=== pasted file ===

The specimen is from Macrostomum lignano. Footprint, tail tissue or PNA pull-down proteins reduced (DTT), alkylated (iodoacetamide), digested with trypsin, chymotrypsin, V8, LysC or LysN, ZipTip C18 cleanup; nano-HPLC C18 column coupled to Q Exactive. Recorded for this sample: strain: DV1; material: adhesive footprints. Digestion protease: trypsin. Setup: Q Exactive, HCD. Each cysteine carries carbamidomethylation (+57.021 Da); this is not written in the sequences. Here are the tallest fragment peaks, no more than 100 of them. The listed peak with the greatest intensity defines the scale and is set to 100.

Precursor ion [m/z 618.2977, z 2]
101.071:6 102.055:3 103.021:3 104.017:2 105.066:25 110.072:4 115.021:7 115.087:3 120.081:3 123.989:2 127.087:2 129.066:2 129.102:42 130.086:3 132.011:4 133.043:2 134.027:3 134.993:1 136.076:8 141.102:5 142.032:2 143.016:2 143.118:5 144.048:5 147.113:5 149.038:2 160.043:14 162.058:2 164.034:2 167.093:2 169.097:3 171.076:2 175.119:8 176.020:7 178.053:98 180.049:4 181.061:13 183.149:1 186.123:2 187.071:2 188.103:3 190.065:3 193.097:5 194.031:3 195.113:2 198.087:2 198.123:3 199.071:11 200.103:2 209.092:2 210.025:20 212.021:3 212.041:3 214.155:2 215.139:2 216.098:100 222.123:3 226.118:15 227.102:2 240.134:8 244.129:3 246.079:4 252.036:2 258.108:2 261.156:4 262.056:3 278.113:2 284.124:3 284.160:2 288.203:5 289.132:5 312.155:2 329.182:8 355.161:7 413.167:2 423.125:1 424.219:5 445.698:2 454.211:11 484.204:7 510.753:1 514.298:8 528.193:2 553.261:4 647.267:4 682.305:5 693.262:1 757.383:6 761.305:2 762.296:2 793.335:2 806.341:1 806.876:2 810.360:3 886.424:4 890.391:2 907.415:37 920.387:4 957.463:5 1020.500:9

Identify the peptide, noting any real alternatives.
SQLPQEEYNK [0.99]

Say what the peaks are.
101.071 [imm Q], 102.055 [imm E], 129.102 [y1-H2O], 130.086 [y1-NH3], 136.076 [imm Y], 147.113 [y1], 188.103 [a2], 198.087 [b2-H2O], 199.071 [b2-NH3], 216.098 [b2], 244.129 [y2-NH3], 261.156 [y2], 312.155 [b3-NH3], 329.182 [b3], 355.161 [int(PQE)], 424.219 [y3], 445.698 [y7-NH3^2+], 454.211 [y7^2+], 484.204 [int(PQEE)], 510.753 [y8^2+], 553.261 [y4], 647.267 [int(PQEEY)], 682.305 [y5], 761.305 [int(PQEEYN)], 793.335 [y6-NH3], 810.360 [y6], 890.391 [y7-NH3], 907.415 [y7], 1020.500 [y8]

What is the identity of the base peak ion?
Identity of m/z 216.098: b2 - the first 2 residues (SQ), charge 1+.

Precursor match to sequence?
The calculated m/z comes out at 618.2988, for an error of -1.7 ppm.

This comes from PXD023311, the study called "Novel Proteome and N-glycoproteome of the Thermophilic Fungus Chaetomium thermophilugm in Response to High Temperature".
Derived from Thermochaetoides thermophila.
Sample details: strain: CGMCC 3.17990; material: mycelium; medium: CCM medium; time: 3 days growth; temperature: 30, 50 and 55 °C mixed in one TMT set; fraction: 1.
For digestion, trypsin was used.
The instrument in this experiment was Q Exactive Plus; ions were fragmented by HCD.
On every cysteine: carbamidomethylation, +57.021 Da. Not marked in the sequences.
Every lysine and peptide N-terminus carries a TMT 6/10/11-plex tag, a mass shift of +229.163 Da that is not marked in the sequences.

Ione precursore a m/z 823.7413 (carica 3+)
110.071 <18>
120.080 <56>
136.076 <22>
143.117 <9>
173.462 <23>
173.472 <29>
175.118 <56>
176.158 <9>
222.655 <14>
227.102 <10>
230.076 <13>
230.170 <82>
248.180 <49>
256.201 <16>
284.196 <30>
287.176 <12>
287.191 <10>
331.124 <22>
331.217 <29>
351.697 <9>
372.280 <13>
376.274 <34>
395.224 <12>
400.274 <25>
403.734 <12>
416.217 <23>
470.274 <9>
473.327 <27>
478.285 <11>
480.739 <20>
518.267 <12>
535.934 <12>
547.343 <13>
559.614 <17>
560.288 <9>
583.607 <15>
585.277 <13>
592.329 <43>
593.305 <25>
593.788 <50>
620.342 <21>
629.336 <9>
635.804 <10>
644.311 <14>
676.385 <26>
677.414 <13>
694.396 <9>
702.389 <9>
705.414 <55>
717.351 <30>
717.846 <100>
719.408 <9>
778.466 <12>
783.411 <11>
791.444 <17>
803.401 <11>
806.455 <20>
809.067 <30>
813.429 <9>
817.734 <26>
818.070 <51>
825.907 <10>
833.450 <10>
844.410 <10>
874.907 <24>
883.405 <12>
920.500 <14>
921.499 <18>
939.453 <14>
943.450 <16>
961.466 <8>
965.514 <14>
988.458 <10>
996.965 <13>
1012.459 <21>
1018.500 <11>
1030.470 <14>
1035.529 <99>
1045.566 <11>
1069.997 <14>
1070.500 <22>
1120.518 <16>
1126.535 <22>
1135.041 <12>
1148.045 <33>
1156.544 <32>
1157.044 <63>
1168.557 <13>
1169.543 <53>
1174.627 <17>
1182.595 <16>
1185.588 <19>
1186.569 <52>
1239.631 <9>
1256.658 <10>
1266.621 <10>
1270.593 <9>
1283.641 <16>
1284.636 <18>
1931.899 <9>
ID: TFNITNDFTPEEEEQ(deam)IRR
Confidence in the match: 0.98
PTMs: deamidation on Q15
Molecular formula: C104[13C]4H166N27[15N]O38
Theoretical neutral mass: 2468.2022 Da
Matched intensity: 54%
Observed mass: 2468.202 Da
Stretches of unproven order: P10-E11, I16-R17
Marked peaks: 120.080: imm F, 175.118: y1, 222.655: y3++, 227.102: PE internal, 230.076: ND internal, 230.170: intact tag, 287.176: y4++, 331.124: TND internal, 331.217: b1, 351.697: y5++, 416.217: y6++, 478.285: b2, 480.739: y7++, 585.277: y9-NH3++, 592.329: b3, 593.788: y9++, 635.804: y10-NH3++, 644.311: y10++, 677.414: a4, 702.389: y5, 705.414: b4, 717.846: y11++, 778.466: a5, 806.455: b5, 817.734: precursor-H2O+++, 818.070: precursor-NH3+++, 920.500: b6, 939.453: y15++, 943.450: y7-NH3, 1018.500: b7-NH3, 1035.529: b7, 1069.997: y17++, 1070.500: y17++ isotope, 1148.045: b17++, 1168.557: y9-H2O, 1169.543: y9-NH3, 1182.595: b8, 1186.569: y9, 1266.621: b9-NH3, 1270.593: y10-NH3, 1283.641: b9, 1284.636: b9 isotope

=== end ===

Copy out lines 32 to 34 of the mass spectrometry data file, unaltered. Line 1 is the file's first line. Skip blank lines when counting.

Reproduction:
248.180 <49>
256.201 <16>
284.196 <30>